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Some years ago, the Food and Drug Administration launched a secretive project to review and approve medical journals.
FDA doesn’t have authority to control the journals, but asserts that its authority to regulate the label that accompanies medical products extends to any information that manufacturers distribute to doctors or consumers. FDA planned to develop criteria for rating journals based on the rigor of their peer review process, and use these standards to decide which articles would be eligible for distribution.
FDA has always had trouble reconciling the free flow of truthful, non-misleading scientific information with the agency’s impulse to tightly control how clinical information is presented to, and interpreted by, patients and providers.
That conflict was on display recently in the unprecedented letter that FDA sent to the gene testing firm 23andMe. Invoking FDA’s statutory authority to regulate diagnostic “devices” the letter ordered the company to stop marketing a genetic test kit that’s sold directly to consumers.
23andme has since been hit with a class action lawsuit.
Users of the 23andMe test mail a sample of spit to the company’s lab in Southern California. The lab is federally and state certified to reliably perform “high complexity” tests. It extracts DNA from cells in the saliva and analyzes it for genes that have been associated with about 250 different disorders.
23andMe doesn’t diagnose current health or recommend treatments. Instead, it links customers to information derived from published, peer reviewed, scientific studies of how those genes correlate with certain health risks, and uses those same sources to provide estimates of the customer’s risk of developing various disorders.
That’s the part that bothers FDA – not the test’s accuracy, but what FDA views as “unsupported” clinical interpretations of the data by providers or medically unwise responses to the information by consumers. If 23andMe provided only the genetic data and left it you and Google to interpret the results all would apparently be fine.
This posture puts FDA on a collision course with a rapidly growing array of search engines, I-Phone apps, and social media. These tools help connect patients with sources of reliable clinical information and hold great promise for improving health.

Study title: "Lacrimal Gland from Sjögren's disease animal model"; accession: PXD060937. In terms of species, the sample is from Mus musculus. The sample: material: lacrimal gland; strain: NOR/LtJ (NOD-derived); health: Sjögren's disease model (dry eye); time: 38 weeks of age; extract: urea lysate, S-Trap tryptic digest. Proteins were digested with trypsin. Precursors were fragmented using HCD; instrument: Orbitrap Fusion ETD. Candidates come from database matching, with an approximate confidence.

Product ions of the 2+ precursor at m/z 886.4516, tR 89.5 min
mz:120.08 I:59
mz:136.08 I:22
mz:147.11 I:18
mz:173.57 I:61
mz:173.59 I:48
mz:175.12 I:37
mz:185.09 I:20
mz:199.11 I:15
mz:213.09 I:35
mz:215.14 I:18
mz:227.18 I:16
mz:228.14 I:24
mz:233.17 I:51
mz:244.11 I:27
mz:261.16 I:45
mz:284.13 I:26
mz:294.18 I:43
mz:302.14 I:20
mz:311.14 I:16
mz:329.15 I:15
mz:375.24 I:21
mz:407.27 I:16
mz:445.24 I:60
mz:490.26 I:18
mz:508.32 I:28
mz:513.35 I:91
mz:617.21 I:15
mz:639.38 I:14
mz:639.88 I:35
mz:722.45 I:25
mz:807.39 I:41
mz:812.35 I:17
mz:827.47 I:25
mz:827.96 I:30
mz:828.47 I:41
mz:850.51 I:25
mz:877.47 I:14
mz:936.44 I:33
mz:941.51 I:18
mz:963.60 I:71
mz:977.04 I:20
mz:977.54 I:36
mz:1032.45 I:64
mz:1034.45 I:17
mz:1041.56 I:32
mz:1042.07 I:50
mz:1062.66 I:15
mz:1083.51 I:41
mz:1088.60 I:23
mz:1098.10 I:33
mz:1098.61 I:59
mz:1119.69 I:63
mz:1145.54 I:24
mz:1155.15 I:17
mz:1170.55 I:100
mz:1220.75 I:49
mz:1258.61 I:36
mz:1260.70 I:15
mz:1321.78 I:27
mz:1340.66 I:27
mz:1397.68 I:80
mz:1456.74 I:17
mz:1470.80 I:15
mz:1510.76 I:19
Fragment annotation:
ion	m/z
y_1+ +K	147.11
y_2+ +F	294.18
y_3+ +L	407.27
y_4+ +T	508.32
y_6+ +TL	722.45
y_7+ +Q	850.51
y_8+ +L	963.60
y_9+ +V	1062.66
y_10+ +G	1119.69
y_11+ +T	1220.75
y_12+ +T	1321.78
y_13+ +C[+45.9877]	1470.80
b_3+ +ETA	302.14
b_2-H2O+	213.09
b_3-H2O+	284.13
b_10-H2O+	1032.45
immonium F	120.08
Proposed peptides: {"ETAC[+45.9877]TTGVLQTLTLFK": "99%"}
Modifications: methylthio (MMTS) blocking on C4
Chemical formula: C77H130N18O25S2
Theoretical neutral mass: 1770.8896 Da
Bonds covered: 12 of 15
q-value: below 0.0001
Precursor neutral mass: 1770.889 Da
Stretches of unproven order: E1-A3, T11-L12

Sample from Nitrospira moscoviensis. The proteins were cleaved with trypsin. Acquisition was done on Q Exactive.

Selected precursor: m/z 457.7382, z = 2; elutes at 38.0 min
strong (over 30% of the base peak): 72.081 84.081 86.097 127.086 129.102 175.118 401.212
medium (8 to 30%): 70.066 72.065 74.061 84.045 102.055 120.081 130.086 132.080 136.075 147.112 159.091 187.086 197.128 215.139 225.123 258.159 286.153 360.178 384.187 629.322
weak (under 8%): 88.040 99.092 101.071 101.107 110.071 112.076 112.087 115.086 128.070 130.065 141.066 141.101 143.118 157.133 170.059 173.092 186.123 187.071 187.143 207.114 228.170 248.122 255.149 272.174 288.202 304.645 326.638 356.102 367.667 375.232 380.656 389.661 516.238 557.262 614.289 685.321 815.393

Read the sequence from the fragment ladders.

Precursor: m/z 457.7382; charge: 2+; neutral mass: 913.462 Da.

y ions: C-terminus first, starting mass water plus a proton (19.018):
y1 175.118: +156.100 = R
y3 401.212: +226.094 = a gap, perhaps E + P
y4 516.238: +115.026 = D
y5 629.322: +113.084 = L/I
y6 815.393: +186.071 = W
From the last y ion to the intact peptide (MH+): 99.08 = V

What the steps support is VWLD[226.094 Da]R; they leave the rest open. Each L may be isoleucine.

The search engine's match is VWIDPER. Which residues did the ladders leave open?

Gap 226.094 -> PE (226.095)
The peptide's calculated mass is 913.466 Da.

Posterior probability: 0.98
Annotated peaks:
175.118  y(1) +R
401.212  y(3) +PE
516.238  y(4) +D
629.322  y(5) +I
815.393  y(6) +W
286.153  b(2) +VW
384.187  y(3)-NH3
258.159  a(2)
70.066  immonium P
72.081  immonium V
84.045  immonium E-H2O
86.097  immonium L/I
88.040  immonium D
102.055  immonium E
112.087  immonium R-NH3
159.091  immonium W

Under FDA’s evolving constructs, countless products that are used to cull or convey clinical information are “medical devices” that may not be sold without the agency’s advance approval. Seeing this, people developing these tools are actively trying to dodge FDA by deliberately dumbing down their products.
With 23andMe, as with similar medical apps, software, and even web sites, FDA says its main concern is improper patient responses to the information supplied.
“Doctors do a lot of double mastectomies because of fear” patients have about their genetic risk of breast cancer. So says the head of the FDA group that regulates these tests, in defending his action against 23andMe. On the margins, some patients may indeed overreact to information that’s not well understood. But extrapolating from anecdotal impressions to prescribe sweeping regulatory rules is careless.
It’s also unscientific. How patients and doctors react to diagnostic information depends on everything else that shapes their thoughts about disease, medicine, and life, including nonmedical interests in cost, convenience, privacy, and autonomy.
FDA can’t objectively weigh and balance these factors even in the short term, and can’t possibly anticipate how that balance will shift as the convergence of the biochemical and digital revolutions democratizes access to floods of new biochemical data. New science linking molecular causes to clinical effects emerges daily. FDA typically takes months or years to review license applications, so licensing will keep us well behind the most up-to-date medical science.
FDA attempts to protect us from the perils of scrutinizing ourselves may also be unconstitutional. The agency is trying to regulate mental responses to the data supplied by the tests – how others interpret or decide to act on accurate science.
The Supreme Court has repeatedly concluded that freedom of speech includes a private right to listen, read, and study that’s even broader than the right to speak, write, and teach. Enabling tools and technology-the printing press and ink that produce the newspaper, for example-enjoy the same constitutional protection. Dodging the First Amendment requires more than loose speculation about the possibility that the molecular scripts of life are too subtle and important to be read with impunity by the masses.
Licensing schemes like FDA’s are ordinarily reserved for high-risk products. Most other products in commerce are regulated, if at all, by government rules addressing reliability and self-testing. These require only that products be built to meet specifications for how they perform. Congress should consider a similar method when it comes to new tech medical information tools like consumer gene tests, medical apps, and clinical decision software.
Software for managing electronic health records is already being regulated this way. Policy makers were persuaded to adopt a more modest regulatory scheme to save these promising tools from paralytic FDA oversight. Congress should do the same for the burgeoning array of novel tools that help individuals interpret information about their own health and make personal decisions about how to act on it.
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